Venue: Nadi Civic Centre
Date: 14th November 2014
Bula Vinaka, Namaste, Good Morning
– Distinguished guests, teachers, students, ladies, gentlemen and valued members of the community,
I have the pleasure to be here today with you all to launch the World Diabetes Day for Fiji, here in Nadi Town. When we speak of ‘launching’ this day, there is no celebration to be had. We are not celebrating the presence of Diabetes in our communities, but rather trying to raise awareness, educate and motivate our people to help prevent, reverse and stop this killer disease.
As many of you know (Type 2) Diabetes is one of our main non-communicable diseases, or what we call ‘NCD’s’ in Fiji. Currently, 80% of deaths in Fiji are due ‘NCD’s’. These are ‘lifestyle diseases’ and occur when we adopt unhealthy behaviours like smoking, eating an unhealthy diet, drinking too much alcohol/yagoona and not engaging in physical activity. These are not diseases you catch from other people, but occur as a result of how we choose to live our lives.
During the….conference in Honiara in 2011, the NCD’s status of the pacific was decalared a ‘crisis’
As many of us now know, Diabetes is one of the leading causes of death for our people in Fiji. This disease does not discriminate. It affects people from all cultures and backgrounds, male or female, young or old, rich or poor.
According to WHO, worldwide, one person will die from Diabetes every 8 seconds. In Fiji, currently 30% of people have Diabetes and this number is expected to reach 50% in the next 5-10 years if this crisis continues to be ignored. It is estimated that there is 1 lower limb amputation every 12 hours, which means 2 per day and aprox. 730 in one year. The youngest Type 2 Diabetic in Fiji is only 11 years old.
The presence of Diabetes has significant consequences on maintaining our own health and ‘wellness’ in life., Wellness incorporates the body, the mind and the spirit at all stages in our lives. We know that diabetes leads to devastating health outcomes. This can include blindness, nerve damage, kidney disease, disability through amputations, erectile dysfunction (sexual problems in males), heart disease, stroke and premature death.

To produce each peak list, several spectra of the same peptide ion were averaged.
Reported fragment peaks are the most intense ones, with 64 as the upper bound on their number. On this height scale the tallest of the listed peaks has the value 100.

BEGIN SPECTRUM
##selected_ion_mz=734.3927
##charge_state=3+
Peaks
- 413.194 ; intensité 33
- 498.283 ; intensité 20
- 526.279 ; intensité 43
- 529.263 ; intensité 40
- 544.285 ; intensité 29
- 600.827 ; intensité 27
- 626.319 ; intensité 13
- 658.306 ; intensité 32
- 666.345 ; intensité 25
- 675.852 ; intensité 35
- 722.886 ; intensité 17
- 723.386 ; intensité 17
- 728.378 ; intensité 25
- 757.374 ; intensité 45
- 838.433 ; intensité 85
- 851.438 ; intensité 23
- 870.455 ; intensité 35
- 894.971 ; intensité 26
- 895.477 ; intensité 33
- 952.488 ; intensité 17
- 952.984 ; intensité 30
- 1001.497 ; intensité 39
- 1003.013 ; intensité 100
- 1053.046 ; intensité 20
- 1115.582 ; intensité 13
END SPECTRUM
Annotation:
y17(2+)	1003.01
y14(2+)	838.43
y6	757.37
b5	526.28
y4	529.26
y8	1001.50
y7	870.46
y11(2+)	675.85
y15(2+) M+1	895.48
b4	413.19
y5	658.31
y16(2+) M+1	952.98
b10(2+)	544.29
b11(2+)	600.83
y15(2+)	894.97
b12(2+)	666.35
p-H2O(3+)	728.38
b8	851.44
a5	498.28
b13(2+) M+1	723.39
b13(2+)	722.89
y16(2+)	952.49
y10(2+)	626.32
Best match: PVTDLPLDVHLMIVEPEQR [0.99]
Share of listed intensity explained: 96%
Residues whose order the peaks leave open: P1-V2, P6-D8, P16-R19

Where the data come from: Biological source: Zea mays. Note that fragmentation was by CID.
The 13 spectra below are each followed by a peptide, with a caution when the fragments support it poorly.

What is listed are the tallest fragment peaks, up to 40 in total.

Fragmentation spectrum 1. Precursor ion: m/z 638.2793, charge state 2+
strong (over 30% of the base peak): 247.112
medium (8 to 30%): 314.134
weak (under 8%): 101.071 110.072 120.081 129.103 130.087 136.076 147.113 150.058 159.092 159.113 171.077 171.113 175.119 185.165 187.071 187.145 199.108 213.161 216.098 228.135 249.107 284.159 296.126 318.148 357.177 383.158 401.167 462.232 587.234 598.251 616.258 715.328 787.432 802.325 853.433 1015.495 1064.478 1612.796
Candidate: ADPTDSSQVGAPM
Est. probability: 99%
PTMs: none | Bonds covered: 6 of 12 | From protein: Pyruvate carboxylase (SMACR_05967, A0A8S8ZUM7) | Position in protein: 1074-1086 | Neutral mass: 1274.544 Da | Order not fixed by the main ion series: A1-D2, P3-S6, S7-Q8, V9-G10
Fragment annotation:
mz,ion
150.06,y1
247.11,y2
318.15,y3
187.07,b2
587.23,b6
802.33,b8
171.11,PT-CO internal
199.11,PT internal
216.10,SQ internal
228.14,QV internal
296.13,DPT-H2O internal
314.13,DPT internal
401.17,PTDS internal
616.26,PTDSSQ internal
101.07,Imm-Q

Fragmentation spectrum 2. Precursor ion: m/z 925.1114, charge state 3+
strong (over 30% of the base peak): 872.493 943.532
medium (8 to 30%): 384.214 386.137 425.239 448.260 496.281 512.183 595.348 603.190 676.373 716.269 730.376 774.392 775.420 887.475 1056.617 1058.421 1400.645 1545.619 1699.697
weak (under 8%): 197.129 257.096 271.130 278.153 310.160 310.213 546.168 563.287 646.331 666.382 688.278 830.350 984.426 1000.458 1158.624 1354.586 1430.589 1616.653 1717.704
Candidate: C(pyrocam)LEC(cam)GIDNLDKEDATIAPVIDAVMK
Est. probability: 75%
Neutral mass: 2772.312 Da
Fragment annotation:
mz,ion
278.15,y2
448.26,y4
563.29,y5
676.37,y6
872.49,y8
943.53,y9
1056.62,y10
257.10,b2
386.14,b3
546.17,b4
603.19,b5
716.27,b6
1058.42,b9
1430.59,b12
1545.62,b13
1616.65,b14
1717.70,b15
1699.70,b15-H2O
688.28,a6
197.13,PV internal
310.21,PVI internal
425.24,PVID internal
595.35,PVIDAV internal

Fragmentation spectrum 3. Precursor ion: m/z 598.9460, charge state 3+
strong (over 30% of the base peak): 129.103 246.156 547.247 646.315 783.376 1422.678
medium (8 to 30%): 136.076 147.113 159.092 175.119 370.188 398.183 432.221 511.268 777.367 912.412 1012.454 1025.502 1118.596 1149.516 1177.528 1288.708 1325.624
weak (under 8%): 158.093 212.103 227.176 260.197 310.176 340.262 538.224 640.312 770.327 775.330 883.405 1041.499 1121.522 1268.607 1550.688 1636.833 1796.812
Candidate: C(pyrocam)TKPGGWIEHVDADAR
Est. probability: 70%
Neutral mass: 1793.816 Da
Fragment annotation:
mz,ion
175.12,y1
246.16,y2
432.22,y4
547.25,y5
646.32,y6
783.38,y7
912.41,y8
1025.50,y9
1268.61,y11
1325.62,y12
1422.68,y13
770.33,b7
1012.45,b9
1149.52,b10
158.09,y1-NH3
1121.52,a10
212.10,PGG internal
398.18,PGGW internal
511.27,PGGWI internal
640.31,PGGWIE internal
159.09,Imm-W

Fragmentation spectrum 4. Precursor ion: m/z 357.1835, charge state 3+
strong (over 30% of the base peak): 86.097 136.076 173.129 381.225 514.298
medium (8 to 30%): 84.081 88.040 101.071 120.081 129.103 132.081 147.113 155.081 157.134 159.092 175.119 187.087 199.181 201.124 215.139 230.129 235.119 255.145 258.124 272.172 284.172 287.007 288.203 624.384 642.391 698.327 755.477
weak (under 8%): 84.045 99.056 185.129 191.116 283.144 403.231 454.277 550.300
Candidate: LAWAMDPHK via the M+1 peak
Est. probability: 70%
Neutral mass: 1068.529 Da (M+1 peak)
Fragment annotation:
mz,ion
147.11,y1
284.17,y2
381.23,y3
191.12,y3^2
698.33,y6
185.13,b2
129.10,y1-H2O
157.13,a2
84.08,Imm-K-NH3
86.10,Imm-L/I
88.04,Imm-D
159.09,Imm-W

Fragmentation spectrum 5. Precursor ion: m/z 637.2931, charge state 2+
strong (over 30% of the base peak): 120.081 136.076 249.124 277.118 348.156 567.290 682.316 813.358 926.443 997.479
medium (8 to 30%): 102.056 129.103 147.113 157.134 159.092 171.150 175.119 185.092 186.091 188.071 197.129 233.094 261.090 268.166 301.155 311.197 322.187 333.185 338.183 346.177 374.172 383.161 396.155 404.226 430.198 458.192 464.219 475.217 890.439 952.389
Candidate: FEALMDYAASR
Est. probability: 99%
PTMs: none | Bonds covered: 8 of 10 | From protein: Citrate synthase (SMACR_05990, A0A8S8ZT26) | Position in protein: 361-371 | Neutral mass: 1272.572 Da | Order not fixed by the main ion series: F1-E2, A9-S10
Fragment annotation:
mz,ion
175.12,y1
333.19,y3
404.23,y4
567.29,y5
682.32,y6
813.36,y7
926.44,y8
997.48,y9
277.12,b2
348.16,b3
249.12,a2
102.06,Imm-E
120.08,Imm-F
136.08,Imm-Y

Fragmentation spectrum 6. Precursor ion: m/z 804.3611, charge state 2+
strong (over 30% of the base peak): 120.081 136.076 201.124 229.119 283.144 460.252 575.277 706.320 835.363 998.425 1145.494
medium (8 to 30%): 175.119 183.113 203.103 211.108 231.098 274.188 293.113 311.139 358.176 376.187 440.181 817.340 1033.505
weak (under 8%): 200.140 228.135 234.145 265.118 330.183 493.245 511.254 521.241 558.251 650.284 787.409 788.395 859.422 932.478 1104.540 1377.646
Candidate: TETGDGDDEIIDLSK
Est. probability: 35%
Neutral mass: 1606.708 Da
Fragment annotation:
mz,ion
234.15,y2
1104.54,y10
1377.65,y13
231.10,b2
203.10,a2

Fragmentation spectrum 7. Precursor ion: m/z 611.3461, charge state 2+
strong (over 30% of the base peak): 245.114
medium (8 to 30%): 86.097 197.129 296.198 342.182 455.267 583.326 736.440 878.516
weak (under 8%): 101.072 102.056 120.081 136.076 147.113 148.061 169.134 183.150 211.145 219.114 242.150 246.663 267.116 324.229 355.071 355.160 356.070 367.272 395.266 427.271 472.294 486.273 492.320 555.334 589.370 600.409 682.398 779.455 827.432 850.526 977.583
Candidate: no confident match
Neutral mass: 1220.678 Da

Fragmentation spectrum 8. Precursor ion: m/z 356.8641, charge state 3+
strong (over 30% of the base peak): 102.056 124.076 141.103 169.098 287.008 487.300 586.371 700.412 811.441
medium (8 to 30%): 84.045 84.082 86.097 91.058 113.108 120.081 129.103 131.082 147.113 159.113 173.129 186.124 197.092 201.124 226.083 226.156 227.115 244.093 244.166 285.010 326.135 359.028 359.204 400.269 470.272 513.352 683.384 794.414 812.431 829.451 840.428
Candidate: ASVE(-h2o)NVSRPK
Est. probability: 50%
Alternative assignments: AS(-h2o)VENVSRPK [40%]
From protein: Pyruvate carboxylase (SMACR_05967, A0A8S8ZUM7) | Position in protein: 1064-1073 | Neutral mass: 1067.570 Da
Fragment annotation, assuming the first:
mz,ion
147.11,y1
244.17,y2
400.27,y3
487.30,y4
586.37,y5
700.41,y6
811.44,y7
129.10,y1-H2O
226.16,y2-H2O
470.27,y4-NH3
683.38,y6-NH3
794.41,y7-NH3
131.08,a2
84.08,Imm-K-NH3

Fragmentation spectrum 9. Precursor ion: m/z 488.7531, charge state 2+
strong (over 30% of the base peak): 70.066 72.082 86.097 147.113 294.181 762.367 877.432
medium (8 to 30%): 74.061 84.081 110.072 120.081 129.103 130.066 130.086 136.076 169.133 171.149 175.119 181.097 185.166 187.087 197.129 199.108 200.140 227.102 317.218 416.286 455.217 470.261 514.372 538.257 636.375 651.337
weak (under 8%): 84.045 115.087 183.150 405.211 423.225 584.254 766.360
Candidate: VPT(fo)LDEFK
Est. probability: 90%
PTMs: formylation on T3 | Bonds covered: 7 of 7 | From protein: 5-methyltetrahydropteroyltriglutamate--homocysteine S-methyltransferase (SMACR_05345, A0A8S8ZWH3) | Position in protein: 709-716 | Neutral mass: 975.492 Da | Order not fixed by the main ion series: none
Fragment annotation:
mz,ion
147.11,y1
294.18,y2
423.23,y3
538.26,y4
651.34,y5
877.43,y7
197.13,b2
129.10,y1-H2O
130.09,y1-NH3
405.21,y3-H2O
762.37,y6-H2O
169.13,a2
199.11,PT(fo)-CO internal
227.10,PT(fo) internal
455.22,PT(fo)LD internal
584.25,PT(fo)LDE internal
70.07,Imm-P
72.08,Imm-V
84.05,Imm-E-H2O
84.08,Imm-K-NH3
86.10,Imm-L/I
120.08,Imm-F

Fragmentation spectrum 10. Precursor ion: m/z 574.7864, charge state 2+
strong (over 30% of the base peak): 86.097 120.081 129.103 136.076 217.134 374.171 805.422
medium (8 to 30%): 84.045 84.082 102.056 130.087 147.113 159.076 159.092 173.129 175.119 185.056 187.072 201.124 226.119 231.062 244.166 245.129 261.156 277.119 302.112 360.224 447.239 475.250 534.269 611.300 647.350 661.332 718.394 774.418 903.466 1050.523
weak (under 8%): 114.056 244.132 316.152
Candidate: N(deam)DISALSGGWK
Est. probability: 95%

The WHO states that any person that dies before the age of 70 has died prematurely – that means, they’ve died before their time. For Fiji, due to our NCD crisis we have lowered that rate to 60 years of age as many people will not reach the average lifespan that is enjoyed by others in the world.
Diabetes affects each and every one of us from an individual, community and national level.
Individually, a person with diabetes faces countless burdens of this chronic disease on a daily basis. Maintaining blood sugar levels, controlling their diet, taking care of their feet and taking medication are just some of the problems faced daily by those suffering this disease.
The complications of Diabetes leads to increased illness, time off work and increased financial strain on ourselves, our families, our communities and our nation as a whole. For NCD’s, our government allocates $400,000 each year to prevent these lifestyle disease that are killing our people. Imagine what our nation could do with these funds if we were not at this crisis point with NCD’s.
Why is our rate of Diabetes so high?
The answer is quite simple. We have gone from a healthy lifestyle to an unhealthy one. Smoking, a diet high in fat, salt and sugar, our alcohol/kava intake and our lack of physical activity have led to the rise in these NCD’s, particularly Diabetes. Our diet has transitioned from our traditional culture:
- Changing from traditional staple foods to refined foods,
- Instead of fresh local food à eating processed foods,
- Increase in individuals calorie consumption from past years to present, that is portion size, – we choose quantity over quality
What can we do?
It comes down to 3 things, our mouth, our muscles and our mind.
We need to create positive behaviour change in ourselves to create healthier lifestyles.
We need to focus on the gifts of life to be ‘well’ and stay ‘well’. This means:
- Breathing – fresh air (no smoking)
- Eating a healthy diet… low salt, sugar, fat… eating 5 serves of fruits/vegetables each day
- Drinking – water…. Limiting alchohol, /kava
- Moving – getting your 30 mins of moderate intensity exercise each day
- Thinking – positive thinking. Motivate yourself and your family to choose healthy behaviours.
- Resting – sleeping 6- 8 hours/ night
- Reproducing – (at right age)
(Closing statement suggestion)
From Michelle Obama:
We can make a commitment to promote vegetables and fruits and whole grains on every part of every menu. We can make portion sizes smaller and emphasize quality over quantity. And we can help create a culture – imagine this – where our kids ask for healthy options instead of resisting them.
Thank you all for your attendance & I declare the Western Division World Diabetes Day Launching open.
God Bless Fiji.